Moving into the second jhana (how? Again, we'll come back to this), there's a settling down, represented in the traditional language as the subsiding of thought and examination. We still have the piti and sukha, but the mental disturbances of thinking and examining have gone, and we have 'internal confidence' and 'unification of mind'. Things are settling down; we're getting some good samadhi at this point. Experientially, the piti tends to calm down a lot, while the sukha predominates; for most people, the second jhana is a state of emotional happiness or joy, with some energetic activity in the background.
As we move into the third jhana, the energetic stuff comes to an end, and we're left in a much more peaceful place. It's still emotionally positive, but generally speaking the whole system is calming down, so whereas the second jhana was happy or joyful, the third jhana is more a place of contentment. As we sink deeper into the stability of samadhi we also find ourselves becoming more imperturbable - equanimity develops, and our mindfulness tends to become really strong because most of what usually distracts us has fallen away by this point.
Then comes the fourth jhana, which takes us fully into equanimity. Even the contentment of the third jhana now drops off, and the resulting experience is one of quiet stillness. The fourth jhana is usually described as emotionally neutral, but the total absence of any negative physical or emotional sensations is actually a pretty good place to be, so the fourth jhana can still be considered a state of wellbeing.
(Often the classical descriptions stop here; sometimes, they go on to describe four further states, sometimes called the 'formless jhanas', but we have plenty to be chewing on already!)
So how do we actually do this?
Learning the jhanas can be a tricky process, in all honesty. If going on retreat is an option for you, then a 10-day retreat with a teacher like Leigh is a good approach, and if you can manage longer, so much the better. (A month is ideal.) It takes many people a few days of retreat time just for their minds to settle down enough for the jhanas to become accessible. That being said, however, I know quite a few people who've learnt the jhanas off retreat, so it's definitely possible.
Getting into the jhanas for the first time is often a process of trial and error. There are various sets of standard instructions (a couple of which I'll give below), but different approaches work for different people, and the standard instructions might not work for you at all. You're trying to get your mind to go somewhere that it doesn't usually go, and if you aren't yet familiar with the jhanas, you don't know how to do that yet. Fortunately, the jhanas are nice, stable states that the mind actually likes to visit, so if you set up good supportive conditions (which is what the standard instructions are trying to do), it's likely that your mind will find its way there all by itself. Once you've been there enough times, you'll start to get an intuitive sense for how to return whenever you want.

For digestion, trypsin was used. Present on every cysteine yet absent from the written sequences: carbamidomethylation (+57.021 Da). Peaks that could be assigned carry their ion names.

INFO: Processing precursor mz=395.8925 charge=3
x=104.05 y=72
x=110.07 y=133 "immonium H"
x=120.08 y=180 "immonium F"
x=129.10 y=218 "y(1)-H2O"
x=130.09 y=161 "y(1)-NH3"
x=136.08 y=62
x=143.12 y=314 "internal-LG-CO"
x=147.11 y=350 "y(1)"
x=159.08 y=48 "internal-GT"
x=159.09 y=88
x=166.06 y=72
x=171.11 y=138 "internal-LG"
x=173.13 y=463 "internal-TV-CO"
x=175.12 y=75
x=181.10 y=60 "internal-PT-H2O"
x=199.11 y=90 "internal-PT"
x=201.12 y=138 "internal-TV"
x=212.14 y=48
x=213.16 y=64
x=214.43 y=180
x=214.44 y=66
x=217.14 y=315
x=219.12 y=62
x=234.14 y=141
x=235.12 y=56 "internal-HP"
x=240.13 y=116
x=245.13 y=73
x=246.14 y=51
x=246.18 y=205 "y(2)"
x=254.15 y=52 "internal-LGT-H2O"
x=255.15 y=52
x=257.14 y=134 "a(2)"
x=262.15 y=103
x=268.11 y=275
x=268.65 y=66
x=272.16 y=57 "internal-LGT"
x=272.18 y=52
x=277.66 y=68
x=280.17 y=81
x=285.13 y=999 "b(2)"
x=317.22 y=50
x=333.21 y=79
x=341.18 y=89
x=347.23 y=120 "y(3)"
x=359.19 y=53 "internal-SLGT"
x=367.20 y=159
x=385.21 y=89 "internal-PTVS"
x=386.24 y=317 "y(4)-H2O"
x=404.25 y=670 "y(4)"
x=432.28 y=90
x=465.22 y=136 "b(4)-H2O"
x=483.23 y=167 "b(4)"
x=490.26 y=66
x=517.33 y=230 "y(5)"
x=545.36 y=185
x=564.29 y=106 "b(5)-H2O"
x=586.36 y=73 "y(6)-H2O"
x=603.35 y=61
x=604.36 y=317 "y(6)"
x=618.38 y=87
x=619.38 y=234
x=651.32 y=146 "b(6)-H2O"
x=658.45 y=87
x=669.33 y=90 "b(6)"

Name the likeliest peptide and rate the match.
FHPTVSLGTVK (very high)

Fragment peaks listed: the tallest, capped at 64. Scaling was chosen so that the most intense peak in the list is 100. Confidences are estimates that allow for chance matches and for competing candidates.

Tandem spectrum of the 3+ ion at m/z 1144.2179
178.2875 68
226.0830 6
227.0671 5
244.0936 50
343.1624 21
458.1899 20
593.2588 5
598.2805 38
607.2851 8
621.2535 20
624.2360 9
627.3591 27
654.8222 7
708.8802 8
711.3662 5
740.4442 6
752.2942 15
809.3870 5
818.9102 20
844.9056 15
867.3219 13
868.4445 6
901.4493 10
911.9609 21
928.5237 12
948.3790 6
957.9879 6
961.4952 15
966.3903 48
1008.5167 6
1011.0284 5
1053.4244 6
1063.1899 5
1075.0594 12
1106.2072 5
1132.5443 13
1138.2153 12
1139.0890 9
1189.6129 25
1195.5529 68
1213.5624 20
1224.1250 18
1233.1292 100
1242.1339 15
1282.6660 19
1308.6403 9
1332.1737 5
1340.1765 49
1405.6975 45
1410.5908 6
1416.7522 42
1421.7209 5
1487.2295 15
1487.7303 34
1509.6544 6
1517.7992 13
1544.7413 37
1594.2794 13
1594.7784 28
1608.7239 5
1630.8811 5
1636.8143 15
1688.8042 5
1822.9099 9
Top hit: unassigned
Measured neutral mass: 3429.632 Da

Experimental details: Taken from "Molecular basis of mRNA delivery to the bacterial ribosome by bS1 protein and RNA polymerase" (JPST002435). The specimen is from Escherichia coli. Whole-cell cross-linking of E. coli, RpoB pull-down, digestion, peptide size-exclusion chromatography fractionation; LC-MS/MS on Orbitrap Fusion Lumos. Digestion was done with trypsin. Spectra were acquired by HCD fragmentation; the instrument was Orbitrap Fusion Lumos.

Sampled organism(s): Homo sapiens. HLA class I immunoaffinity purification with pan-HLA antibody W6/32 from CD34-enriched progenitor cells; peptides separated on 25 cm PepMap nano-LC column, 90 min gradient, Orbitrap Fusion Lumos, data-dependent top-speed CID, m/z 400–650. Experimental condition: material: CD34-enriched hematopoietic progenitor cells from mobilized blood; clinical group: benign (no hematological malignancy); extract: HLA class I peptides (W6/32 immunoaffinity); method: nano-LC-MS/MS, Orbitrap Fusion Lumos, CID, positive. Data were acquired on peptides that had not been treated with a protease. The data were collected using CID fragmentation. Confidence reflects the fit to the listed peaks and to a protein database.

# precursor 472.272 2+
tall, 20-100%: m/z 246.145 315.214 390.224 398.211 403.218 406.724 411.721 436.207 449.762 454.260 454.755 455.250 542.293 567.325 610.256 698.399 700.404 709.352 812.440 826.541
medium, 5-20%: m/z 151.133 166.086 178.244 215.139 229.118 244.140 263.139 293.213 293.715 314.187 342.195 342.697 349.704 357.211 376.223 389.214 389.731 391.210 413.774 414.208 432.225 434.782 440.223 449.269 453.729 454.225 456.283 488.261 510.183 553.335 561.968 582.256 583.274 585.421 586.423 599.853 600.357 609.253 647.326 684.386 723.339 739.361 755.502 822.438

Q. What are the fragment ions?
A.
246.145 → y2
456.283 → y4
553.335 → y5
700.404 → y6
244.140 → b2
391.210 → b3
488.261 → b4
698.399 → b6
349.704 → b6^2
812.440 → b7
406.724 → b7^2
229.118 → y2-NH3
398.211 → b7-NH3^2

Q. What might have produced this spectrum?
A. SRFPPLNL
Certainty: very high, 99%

There are two major approaches to entering the first jhana. One is to focus your attention on a relatively narrow point, and then stay there. Focusing the mind in this way seems to build up the energy of piti, and if you allow that energy to keep building and building, sooner or later it will erupt (usually suddenly and dramatically at first), taking you into the first jhana.
Leigh's instructions for entering the first jhana can be found in detail here, but in a nutshell:
A totally different approach is to work not with a narrow area of focus but with the sensations of what Rob Burbea called the 'energy body'. Rob described this practice at length in his 2019 jhana retreat, but in short, you're aiming to get a sense of the whole field of physical sensation in your experience, including the whole space occupied by your physical body but also extending a little beyond it. (If that seems weird to you, just try it!) For some people, it's much easier to rest the mind on a broad space rather than a narrow one, and if this is the case for you, the energy body approach might work better than focusing on the breath. In any case, resting your attention on the whole energy body, you now stay there until you locate a feeling of wellbeing somewhere in the energy body, and then stay with that feeling of wellbeing until it develops into the jhana. Often this will be a slower and gentler experience than when using the 'narrow focus' technique.
Either way, once you get into the first jhana, just stay there. Eventually you'll come out. Then get back in again. Keep doing this until you can get in and out reliably. This is generally good advice for all the jhanas, with one exception: if the first jhana is super-strong for you at first, it might be too intense to stay there, so you might be better off moving straight to the second.
To move from the first jhana to the second, take a deep breath, and as you exhale, let out some of the piti energy. (Just have a sense of letting things calm down - that's usually enough.) You'll typically find that the piti calms down a lot and the emotional happiness becomes more prominent. Boom - you're in the second jhana.